Plus, how to cook them
By Claire Stuart
Exodus 10:13–15: … the Lord brought an east wind upon the land … and the east wind brought the locust … they covered the face of the whole earth, so that the land was darkened; and they did eat every herb of the land, and all the fruit of the trees … and there remained not any green thing … through all the land of Egypt.
Brood X (10) of the 17-year periodical cicadas (Magicicada septendecim ) is coming this year! Many people call them locusts, doubtless because they appear by the millions, reminiscent of the locusts in the Bible story, but they are not locusts. Locusts are migratory grasshoppers that congregate by millions and devour crops, mostly in Africa and the Middle East. The only thing I can think of that locusts and cicadas actually have in common is that locusts were sent to punish the Pharaoh, and periodical cicadas have a call that sounds like “Pharaoh, Pharaoh!”
There are two types of cicadas, and they emerge at different times of the year.
The annual or “Dog Days” cicadas are so-named because they emerge in mid-August when Sirius (the Dog Star) and the constellation Canis Major begin to appear in the early morning sky. There are several species, with life cycles ranging from one to five years, but they overlap, so some emerge every summer. Since they do not appear in masses, they are mostly ignored and their buzzing calls are just considered a sound track of summer. They don’t call “Pharaoh!” Cicadas are piercing/sucking insects that don’t do any noticeable damage by feeding. Immature cicadas (nymphs) feed underground in their nymphal stage, sucking juices from tree roots — for 17 years in the case of periodical cicadas. There are also some 13-year cicadas, mostly further south, but they are less prominent.
When cicada nymphs mature, they burrow out of the ground and climb up on any handy vertical object to shed their nymphal skins and stretch their wings, leaving empty shells behind. They are soft and white when they emerge, but their exoskeleton soon darkens and hardens.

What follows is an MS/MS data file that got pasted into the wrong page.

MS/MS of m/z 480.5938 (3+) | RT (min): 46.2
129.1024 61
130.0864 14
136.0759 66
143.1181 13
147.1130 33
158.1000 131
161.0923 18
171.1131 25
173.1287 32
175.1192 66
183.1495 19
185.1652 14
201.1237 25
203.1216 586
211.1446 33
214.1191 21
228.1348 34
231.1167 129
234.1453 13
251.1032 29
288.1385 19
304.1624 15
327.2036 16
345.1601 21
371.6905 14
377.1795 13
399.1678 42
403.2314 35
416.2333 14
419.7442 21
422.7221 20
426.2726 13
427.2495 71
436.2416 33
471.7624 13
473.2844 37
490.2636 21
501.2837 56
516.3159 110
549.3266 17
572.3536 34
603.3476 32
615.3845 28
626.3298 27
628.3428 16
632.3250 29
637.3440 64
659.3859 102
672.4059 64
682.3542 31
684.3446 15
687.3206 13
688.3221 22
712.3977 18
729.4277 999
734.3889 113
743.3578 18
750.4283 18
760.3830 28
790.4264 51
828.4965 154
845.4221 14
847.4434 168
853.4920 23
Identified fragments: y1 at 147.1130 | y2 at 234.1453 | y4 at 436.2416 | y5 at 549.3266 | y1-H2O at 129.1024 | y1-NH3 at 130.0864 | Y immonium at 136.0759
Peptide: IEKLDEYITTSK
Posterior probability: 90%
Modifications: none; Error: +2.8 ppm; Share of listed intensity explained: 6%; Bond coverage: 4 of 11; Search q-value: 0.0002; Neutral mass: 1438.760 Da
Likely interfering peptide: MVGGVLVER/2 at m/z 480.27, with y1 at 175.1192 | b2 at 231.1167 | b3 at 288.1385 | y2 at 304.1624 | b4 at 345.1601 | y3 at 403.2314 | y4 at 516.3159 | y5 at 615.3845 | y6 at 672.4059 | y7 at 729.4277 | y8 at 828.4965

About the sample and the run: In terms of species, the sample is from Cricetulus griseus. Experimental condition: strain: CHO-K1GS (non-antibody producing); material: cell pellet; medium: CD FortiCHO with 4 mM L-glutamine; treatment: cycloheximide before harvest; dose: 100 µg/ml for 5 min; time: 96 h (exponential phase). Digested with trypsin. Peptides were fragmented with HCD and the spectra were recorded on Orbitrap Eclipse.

Adults suck a negligible amount of juices from plants during their short above-ground lives and live about a month.
The 17-year cicadas that consistently emerge in the same year in the same area are classified as “broods.” There are 12 broods, given Roman numerals I through XII. Each brood covers a specific geographical region. We are under Brood X, which will emerge this year in parts of 15 states from New York to Georgia and west to Indiana. In our area, included are Winchester, Clarke, Fauquier, Frederick, Shenandoah and Warren Counties, Virginia, as well as the Eastern Panhandle of West Virginia.
The 17-year periodical cicadas emerge all at once in great masses, earlier in the year than the annual cicadas. They appear in May, and the very air seems to vibrate with their calls.
So, what do they do that affects us, besides making a lot of noise? Females make slits in tender young twigs and lay their eggs in them. When the eggs hatch, the nymphs drop to the ground and burrow in to find roots to feed on. As trees grow rapidly at that time of year, the egg slits can widen, causing the twigs to weaken and bend or break off. This isn’t a serious problem with larger trees but can be a real problem with young trees.
Broken or malformed young branches can spoil the shape of landscape trees. It is wise to cover young trees with nets—or just avoid planting new trees until fall.
The life of adult cicadas is strictly concerned with mating. All of the singing is done by males, who gather in groups in trees and sing in choruses to attract females. The males have drum-like structures that make their sounds. A vibrating membrane controlled by muscles is stretched over an air bladder on the abdomen that serves as a resonating chamber. Female cicadas are often attracted to the sounds of motors of garden equipment like mowers, weed-wackers, and hedge clippers, as well as garage and workshop tools like grinders, sanders, etc.
Fossil records show that cicadas have been around as long as 110 million years, sharing Earth with the dinosaurs, but their numbers are falling. That’s because of the
destruction of trees for “development.” If many trees are cut between 17-year cycles, the nymphs on the roots die.
There will always be adventurous diners who wonder whether cicadas are edible. Since cicadas are related to other arthropods such as shrimp, crayfish, crabs and lobsters, they are certainly edible. They are high in protein and low in fat. However, if you are allergic to shellfish, you should avoid cicadas as well. Cicadas should be gathered for cooking as soon as they burst out of their nymphal skins, when their exoskeletons are still white and soft. Remove wings and legs. If their bodies have already hardened, they should be boiled first. Cicadas can be broiled, boiled, fried and otherwise prepared the way you would prepare other arthropods. A variety of recipes can be found on the Web. The taste has been described as resembling everything from soft-shelled crabs to asparagus. Have I ever eaten them? NO! And I don’t eat shrimp or lobster either because they look like giant insects to me!
The very best web site for cicada information: www.cicadamania.com.